Mob boss Carlos Marcello. Wikimedia
It’s transition time at the local U.S. attorney’s office, now that Jim Letten, the nation’s longest-serving federal prosecutor, and his top three lieutenants have retired in the wake of a scandal involving anonymous online comments.
Teddy Roosevelt aimed his elephant gun at elephants, not house flies. News stories have talked up the “irony” of U.S. Attorney Jim Letten’s resignation, which is effective today.
Exoneree John Thompson, of New Orleans, was awarded millions in compensation for wrongful incarceration but has been unable to collect. How much would you need to be paid to spend 25 years in the Louisiana State Penitentiary at Angola?
Councilman Jon Johnson’s indictment and abrupt resignation last week caught political observers off guard, but the gist of his wrongdoing was disclosed by my former colleagues at The Lens more than a year ago. The Times-Picayune, which recently announced savage newsroom cuts as part of a transition away from daily print publication, only managed to cover the press conference.
A bill passed by both houses of the Louisiana Legislature and now on its way to the governor’s desk could end The Times-Picayune’s decades-long monopoly on publishing the lucrative mandatory legal notices from public agencies. Clarification: The bill and this story refers only to state-required judicial notices issued by various agencies, a substantial subset of all legal notices, bids, advertisements and other “official journal” requirements that now appear in The Times-Picayune.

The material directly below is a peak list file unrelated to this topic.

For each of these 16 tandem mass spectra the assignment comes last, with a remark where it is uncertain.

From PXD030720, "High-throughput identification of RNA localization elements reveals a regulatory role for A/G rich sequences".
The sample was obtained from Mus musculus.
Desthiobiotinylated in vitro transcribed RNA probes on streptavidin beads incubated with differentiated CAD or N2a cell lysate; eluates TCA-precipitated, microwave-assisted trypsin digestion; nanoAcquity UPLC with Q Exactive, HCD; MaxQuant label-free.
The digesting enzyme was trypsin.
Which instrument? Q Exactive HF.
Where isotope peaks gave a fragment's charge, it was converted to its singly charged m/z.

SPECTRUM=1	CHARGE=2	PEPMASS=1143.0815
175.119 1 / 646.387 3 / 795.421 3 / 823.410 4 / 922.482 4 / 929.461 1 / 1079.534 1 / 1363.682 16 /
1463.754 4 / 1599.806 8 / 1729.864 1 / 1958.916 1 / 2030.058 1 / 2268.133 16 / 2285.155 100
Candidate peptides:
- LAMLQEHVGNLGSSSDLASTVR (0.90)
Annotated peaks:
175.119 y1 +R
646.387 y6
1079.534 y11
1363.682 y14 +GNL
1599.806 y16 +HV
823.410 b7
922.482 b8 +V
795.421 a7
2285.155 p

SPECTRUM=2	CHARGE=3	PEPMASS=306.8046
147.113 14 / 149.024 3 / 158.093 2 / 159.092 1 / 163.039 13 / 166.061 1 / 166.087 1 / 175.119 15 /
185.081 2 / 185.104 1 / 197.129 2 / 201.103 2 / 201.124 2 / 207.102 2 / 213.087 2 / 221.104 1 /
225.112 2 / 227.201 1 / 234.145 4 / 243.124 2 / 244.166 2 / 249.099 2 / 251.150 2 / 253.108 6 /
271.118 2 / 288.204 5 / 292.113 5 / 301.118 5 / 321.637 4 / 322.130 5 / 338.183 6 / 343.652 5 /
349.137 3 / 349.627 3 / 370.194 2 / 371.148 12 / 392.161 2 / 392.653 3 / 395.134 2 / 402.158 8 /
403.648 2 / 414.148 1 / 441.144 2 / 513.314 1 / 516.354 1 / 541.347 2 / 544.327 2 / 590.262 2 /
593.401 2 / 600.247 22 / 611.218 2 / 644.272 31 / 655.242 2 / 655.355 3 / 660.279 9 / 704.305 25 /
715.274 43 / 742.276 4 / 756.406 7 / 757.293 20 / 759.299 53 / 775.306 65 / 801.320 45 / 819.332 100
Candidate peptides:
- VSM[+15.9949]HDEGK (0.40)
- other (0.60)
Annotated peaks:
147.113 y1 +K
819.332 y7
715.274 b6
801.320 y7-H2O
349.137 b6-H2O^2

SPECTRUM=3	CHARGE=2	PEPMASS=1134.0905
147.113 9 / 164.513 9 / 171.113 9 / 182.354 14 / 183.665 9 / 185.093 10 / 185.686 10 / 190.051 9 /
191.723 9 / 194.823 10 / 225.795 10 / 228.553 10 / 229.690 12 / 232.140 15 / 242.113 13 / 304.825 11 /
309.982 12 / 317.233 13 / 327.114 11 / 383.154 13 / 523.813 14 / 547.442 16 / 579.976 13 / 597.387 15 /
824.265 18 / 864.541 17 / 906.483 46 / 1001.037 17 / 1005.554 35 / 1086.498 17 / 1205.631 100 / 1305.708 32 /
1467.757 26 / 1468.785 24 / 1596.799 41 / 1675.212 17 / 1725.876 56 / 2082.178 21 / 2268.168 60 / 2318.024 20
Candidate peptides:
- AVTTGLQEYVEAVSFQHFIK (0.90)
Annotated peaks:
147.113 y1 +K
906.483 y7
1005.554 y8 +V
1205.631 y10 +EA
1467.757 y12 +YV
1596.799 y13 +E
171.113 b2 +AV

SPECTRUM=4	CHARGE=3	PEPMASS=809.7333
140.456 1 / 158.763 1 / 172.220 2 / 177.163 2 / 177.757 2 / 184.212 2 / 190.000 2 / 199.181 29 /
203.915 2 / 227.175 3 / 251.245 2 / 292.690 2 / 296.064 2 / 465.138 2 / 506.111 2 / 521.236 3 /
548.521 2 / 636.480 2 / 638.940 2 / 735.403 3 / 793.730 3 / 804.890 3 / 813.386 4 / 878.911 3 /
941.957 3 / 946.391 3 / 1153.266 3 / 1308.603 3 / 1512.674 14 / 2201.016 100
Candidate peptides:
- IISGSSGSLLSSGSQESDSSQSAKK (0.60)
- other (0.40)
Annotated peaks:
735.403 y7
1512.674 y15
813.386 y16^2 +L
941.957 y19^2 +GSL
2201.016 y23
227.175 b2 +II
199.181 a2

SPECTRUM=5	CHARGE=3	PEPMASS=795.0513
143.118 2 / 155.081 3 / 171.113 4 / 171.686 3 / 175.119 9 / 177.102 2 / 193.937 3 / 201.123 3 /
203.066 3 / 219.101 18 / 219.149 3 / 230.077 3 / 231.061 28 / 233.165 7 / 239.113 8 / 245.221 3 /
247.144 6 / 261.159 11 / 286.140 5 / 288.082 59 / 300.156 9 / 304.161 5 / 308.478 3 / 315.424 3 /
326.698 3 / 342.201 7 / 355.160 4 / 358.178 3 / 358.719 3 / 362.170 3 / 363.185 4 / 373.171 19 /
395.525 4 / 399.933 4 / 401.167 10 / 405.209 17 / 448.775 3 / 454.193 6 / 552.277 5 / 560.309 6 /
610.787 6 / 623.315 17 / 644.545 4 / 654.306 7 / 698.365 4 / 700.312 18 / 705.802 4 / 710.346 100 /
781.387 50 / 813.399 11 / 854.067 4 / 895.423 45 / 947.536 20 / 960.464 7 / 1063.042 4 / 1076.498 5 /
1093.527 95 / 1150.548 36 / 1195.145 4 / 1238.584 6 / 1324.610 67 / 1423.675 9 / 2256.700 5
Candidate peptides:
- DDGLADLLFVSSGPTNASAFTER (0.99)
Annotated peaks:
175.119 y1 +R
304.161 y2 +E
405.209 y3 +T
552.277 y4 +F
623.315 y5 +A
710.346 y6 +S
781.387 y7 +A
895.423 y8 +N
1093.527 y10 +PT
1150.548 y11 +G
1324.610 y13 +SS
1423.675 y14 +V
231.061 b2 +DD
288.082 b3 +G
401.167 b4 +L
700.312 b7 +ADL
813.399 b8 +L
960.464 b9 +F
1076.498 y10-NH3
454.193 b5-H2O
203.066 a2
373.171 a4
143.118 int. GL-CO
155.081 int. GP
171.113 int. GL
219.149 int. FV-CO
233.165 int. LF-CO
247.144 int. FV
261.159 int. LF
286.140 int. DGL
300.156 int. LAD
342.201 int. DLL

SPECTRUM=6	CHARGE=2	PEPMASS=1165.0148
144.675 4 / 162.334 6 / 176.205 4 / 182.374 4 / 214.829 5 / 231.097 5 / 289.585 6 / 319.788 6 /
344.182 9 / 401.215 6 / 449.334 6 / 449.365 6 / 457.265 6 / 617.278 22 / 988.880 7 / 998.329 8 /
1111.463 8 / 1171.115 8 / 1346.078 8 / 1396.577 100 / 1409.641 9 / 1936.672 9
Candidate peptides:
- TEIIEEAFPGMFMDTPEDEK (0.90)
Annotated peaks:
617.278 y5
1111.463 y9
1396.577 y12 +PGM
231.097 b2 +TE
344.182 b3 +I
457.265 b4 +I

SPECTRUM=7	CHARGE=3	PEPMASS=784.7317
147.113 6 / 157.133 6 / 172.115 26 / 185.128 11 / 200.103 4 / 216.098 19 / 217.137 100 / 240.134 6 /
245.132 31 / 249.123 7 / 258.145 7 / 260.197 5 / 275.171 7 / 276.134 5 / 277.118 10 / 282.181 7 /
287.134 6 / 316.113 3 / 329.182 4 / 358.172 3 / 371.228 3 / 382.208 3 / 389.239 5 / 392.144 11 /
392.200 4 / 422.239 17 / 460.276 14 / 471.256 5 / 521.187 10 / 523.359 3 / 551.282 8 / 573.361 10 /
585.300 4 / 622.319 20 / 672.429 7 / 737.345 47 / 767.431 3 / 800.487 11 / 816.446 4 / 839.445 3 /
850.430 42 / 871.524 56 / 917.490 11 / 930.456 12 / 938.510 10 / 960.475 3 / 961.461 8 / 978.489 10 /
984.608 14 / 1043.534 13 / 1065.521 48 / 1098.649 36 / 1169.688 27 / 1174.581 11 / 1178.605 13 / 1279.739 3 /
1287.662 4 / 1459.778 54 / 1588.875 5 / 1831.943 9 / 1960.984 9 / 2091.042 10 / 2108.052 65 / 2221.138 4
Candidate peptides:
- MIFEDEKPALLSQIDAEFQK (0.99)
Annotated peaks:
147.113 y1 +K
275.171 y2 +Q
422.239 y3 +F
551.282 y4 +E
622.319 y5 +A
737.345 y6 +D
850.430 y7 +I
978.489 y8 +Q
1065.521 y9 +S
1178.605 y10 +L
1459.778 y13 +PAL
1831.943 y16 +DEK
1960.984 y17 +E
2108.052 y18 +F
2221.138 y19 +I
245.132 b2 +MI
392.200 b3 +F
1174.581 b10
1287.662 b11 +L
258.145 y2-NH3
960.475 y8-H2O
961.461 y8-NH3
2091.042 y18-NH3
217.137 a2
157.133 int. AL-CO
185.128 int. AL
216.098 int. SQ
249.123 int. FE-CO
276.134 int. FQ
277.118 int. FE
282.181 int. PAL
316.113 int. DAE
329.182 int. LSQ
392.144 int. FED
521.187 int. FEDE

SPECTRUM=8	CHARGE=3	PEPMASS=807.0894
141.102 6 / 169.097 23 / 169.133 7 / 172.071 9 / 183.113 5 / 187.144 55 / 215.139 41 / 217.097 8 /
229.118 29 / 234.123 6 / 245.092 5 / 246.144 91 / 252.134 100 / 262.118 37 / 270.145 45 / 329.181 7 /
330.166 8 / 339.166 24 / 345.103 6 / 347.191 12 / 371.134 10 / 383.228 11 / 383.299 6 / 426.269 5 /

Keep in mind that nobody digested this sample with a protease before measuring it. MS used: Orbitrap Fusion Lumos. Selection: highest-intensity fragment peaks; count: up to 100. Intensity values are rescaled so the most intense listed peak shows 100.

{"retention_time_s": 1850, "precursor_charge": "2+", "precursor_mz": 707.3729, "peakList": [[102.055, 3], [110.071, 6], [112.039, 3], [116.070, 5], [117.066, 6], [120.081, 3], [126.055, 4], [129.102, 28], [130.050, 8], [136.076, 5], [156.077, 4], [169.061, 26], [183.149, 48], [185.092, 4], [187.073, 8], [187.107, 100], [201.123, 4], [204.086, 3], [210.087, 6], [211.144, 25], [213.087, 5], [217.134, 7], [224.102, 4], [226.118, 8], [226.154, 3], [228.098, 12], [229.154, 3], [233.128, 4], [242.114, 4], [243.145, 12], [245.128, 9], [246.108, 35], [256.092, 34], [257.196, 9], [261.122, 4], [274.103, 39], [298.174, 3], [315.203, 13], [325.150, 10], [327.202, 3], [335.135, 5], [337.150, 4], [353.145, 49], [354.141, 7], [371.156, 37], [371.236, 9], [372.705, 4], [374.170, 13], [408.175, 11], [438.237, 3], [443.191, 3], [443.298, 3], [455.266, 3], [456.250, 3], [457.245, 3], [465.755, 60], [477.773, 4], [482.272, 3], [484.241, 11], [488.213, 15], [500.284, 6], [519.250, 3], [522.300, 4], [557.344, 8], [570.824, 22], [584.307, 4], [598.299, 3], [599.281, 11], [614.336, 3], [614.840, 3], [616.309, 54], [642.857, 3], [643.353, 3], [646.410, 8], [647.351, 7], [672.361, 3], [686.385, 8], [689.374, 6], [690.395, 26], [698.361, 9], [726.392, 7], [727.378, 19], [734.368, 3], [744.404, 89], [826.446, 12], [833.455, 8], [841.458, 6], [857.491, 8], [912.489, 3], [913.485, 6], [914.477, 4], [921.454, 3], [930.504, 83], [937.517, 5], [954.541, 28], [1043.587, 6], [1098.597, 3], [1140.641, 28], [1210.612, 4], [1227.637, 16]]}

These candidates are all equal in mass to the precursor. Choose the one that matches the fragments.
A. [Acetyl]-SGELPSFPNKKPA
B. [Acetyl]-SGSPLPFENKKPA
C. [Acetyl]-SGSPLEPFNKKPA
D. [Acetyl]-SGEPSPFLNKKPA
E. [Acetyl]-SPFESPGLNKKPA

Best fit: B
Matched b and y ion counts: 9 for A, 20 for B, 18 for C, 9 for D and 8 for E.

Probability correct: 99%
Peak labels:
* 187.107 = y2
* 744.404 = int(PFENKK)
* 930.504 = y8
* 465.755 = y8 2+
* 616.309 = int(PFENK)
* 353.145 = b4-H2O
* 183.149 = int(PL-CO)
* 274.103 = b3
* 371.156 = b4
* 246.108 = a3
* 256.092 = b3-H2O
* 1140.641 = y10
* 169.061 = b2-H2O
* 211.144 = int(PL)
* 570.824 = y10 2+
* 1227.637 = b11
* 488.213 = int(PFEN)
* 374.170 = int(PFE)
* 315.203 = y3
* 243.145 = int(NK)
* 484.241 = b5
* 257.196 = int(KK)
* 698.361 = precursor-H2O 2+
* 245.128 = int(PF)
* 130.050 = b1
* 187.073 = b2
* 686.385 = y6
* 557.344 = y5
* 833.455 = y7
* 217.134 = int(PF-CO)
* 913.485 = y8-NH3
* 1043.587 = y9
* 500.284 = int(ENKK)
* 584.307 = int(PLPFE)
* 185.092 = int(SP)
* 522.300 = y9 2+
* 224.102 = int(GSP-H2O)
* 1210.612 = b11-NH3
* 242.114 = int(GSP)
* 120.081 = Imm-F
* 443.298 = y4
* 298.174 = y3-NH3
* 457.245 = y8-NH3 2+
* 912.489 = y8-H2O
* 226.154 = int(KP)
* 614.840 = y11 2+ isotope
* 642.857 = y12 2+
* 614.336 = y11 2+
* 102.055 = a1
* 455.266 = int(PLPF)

The decision by The Times-Picayune to cut publication to three days a week and go all-in on the web is a response – probably belated – to some pretty grave realities. Whether it’s a solution is another question.
We’re proud to announce a continuing and increased grant from one of our major donors, the Open Society Foundations. The Lens was founded in 2009 as the city’s first nonprofit newsroom with a grant from Open Society, and it has supported us at an average of $160,000 over the past three years.
Lee Zurik’s Fox 8 report on allegedly fraudulent oil leases owned by Gov. Huey Long’s “Win or Lose” corporation, worth hundreds of millions in royalties over the years, and passed down to Long’s friends and descendants, is a fascinating investigation. Remember that Long, the Kingfish, rose to fame campaigning against Big Oil.
Eight years ago, I was up at odd hours of the night, helping my wife care for a newborn. After a bit of noodling on the internet I discovered and joined the wonderful (and wonderfully small) community of South Louisiana bloggers.
By Karen Gadbois, The Lens staff writer |
Defying political speculation, Stacy Head told The Lens Wednesday she plans to take office as one of the City Council’s two at-large members before May 7, meaning she would not be eligible for two full terms after this partial term is over. “I think it is important to take office as quickly as possible with a short transition period.” Head said in a telephone interview.